The first primitive plants appeared on land about 470 million years ago. But these plants did not look like the lush greenery we see in the world today. Rather, they were rootless patches of thin, leaflike plants called liverwarts, so named because some species look like green livers. Liverwarts used a specialized filament (called a rhizoid) to absorb water and stick to rocks.
Fossils reveal that the first true plants to colonize land appeared about 420 million years ago. These plants included flowerless mosses, horsetails, and ferns. They reproduced by throwing out spores, or minute organisms that carried the genetic blueprint for the plant. The ferns eventually bore seeds, but not until about 345 million years ago. Plants with roots, stems, and leaves (called vascular plants) evolved about 408 million years ago.
The Nobel Prize is the most famous international science award. Three science prizes, for chemistry, physics, and physiology or medicine, are awarded every year to people who have made significant contributions to these fields. The prize was created by the Swedish chemist and industrialist Alfred Nobel, who made a fortune from his invention of dynamite and left much of his money to fund the prize. Since 1901, the Nobel Prize has been honoring men and women from all parts of the world for their discoveries and inventions in these areas, as well as in the fields of literature and peace.
Some famous scientists and inventors who have been awarded the prize include Ivan Pavlov (in 1904), Albert Einstein (1921), and Linus Pauling (1954). Eleven women, from a total of 500 scientists, have been awarded a Nobel Prize in the sciences from 1901 to 2008. Among them, Marie Curie is the only person ever to have twice received a Nobel Prize in the sciences, each time in a different field of specialization: in Physics, in 1903, and in Chemistry, in 1911.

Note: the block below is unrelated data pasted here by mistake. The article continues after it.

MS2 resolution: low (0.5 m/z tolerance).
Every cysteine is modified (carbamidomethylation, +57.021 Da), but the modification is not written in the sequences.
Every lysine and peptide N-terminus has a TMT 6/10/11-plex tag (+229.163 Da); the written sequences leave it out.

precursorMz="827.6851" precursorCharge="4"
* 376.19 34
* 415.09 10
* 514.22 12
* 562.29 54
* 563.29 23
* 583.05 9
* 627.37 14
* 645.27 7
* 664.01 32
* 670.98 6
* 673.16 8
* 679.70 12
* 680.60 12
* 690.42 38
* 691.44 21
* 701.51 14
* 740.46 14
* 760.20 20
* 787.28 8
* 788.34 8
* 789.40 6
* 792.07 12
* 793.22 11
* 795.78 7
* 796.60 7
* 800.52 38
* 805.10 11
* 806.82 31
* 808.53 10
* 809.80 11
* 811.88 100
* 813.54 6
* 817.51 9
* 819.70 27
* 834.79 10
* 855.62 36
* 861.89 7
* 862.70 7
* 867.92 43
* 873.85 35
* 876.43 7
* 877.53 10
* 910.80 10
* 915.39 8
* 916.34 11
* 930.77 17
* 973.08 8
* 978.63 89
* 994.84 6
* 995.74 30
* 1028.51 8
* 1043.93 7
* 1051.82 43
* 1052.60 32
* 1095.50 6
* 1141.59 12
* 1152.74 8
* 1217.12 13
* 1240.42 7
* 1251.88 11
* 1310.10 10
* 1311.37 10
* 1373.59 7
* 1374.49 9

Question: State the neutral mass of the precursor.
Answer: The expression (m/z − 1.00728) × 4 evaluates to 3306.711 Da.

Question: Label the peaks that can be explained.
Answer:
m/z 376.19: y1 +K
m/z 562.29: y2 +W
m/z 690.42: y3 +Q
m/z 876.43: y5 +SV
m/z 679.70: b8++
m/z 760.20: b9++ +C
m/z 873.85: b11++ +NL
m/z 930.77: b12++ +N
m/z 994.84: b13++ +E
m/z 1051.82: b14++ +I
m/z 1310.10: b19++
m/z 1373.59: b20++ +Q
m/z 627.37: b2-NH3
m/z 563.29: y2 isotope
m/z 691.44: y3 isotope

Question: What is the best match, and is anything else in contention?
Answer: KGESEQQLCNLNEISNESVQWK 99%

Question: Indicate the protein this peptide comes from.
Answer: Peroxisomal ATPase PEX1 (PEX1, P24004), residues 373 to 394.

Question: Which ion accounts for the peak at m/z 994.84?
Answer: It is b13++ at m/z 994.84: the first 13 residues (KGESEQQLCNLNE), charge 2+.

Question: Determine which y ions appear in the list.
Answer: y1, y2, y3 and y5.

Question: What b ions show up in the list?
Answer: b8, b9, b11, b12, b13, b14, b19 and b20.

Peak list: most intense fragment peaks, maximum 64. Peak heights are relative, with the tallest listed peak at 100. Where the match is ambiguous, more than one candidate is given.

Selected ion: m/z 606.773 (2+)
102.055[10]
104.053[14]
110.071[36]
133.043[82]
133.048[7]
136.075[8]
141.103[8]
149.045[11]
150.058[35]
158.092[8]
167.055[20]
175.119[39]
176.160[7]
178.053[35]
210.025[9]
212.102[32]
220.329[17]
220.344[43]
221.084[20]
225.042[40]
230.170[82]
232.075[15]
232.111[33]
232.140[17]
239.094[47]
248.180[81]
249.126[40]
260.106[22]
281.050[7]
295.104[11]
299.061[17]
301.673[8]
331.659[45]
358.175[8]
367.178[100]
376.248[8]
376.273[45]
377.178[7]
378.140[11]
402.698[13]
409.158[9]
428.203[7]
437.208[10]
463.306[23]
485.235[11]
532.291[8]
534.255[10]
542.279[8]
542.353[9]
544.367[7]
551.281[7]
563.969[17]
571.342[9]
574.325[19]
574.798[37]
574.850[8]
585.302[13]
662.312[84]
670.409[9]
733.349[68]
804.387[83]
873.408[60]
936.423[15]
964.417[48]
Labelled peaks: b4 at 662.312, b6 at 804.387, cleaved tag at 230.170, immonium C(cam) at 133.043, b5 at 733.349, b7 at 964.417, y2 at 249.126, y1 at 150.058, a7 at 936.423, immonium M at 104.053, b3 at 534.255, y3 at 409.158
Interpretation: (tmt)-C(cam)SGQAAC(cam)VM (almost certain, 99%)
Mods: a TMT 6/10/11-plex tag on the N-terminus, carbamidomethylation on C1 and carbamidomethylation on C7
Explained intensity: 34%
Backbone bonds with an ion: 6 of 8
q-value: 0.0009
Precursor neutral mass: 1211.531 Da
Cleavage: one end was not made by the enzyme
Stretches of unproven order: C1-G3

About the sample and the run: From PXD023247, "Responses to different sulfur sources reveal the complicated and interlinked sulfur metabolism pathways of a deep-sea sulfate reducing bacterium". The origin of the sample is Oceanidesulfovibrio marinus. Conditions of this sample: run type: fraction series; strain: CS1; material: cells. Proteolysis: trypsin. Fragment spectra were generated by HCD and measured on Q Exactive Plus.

The word “toadstool” dates to the Middle Ages when it was associated with the toad, Which was thought to be poisonous. Toadstools, with their stool-like shape, are really mushrooms that are poisonous or inedible.
For example, the bright red “fly agaric” toadstool’s juice was once used to make a remedy for killing bugs. It is a very poisonous mushroom that still lives today and should be avoided.
Unlike the fragrant blossoms that attract bees, carrion flowers simulate the odor of a rotting animal carcass and attract carrion beetles and different types of flies, including blowflies, flesh flies, and midges. The stapelia flower, which is shaped like a starfish and grows in Africa, has fine hairs around its petals, perhaps to imitate the appearance of a small dead animal. When the bloom opens it gives off a rotting smell, imitating dead animal meat.
The smell attracts flies, which collect pollen before they fly away. Some carrion flowers, such as the European and Brazilian Dutchman’s pipe, lure insects into dark openings that lead to the foul-smelling interior where they become trapped. When the flower “releases” the insect, it is coated with fresh pollen to be taken to a different plant. The lantern stinkhorn, a fungus that releases a feces-like odor, attracts green bottle flies to spread its spores.